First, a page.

Smoking is the number one cause of lung cancer in the United States. However, according to a recent study done by the American Cancer Society and the Centers for Disease Control, approximately 12% of people with newly diagnosed lung cancer never smoked cigarettes. So why do so many non-smokers get lung cancer? Oftentimes, non-smoker railroad workers develop lung cancer because of exposure to hazardous substances that are well-established carcinogens (cancer-causing substances), specifically second-hand tobacco smoke, asbestos, diesel exhaust, silica, and radon. Many studies have shown that railroad workers in particular suffer from a higher incidence of lung cancer as a result of railroad workplace exposures even if they have never smoked.
If you are a railroad worker, the best way to reduce the risk of developing lung cancer is to minimize exposure to these carcinogens. Unfortunately for railroad retirees it is too late, as they experienced these exposures years ago and often times over the course of several decades.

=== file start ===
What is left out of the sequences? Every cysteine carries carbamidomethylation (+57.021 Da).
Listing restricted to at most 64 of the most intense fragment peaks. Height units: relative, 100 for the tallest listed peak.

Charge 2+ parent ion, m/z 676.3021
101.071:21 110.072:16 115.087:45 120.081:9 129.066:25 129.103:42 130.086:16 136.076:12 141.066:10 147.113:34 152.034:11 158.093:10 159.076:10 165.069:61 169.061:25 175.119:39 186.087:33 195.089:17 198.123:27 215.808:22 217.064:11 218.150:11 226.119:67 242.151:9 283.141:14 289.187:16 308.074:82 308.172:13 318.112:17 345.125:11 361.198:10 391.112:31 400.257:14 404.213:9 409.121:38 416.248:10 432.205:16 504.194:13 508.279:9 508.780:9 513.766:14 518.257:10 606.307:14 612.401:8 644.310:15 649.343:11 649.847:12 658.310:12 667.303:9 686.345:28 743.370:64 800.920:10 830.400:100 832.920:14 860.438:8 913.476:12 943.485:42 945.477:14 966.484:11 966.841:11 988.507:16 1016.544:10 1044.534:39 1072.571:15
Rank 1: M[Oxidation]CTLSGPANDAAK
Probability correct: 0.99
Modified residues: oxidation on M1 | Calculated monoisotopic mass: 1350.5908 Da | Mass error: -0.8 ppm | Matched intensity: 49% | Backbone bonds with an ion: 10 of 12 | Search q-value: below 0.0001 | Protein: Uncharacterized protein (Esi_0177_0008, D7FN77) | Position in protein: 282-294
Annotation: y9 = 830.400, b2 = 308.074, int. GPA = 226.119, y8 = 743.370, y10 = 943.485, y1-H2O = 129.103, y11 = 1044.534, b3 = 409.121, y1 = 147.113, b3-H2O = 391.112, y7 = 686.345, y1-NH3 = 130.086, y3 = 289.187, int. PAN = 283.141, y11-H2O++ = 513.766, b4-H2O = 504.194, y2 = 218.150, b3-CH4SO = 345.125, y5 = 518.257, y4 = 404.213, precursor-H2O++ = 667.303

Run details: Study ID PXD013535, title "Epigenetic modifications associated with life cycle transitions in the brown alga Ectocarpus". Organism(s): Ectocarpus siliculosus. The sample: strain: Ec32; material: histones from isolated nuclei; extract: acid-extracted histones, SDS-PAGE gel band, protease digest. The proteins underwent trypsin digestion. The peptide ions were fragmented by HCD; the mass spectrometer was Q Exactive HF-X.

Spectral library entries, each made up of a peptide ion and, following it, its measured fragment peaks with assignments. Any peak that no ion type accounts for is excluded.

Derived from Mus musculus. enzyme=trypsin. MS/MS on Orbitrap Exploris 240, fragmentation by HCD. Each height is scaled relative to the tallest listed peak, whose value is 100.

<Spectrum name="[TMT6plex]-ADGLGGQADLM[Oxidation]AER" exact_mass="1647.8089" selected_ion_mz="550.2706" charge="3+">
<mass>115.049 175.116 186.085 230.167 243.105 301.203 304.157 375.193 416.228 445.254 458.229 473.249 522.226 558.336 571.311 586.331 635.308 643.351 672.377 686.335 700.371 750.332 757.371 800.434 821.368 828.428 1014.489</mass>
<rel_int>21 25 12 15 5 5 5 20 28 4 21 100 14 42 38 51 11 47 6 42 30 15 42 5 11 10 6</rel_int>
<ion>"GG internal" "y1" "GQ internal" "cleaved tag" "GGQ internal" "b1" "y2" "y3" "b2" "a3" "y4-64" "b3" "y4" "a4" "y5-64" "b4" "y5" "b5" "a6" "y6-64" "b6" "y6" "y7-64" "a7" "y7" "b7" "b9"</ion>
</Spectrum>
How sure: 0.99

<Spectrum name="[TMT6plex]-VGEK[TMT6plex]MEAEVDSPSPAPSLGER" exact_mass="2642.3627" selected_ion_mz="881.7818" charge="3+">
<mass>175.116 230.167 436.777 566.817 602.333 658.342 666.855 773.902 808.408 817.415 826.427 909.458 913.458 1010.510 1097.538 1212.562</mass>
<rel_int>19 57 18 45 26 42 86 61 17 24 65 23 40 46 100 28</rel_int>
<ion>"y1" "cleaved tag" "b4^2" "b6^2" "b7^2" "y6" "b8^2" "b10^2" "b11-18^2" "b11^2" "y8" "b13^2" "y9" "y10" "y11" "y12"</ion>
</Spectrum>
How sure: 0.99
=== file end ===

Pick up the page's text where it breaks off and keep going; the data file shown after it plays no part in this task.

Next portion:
Common Carcinogens Found at Railyards
For almost 25 years, Doran and Murphy PLLC has represented many non-smoking railroad workers and railroad retirees who have developed lung cancer and other types of cancer as a result of exposure to substances commonly encountered in the railroad workplace. While some of our clients smoked cigarettes in the past, a surprisingly large number of clients never smoked cigarettes. However, all of these workers had exposures to one or more of the following substances:
- Second Hand Tobacco Smoke
- Diesel Exhaust
- Silica / Ballast Dust
These exposures, even if they occurred long ago, place railroad workers and retirees at a significantly increased risk of developing lung cancer in the future.
Seek Legal Counsel If You are a Non-Smoker Who Developed Lung Cancer After Working on a Railroad
Non-smoker lung cancer for railroad workers is an unfortunate reality of being exposed to carcinogens in the workplace. If you have been affected by this, call Doran and Murphy PLLC today.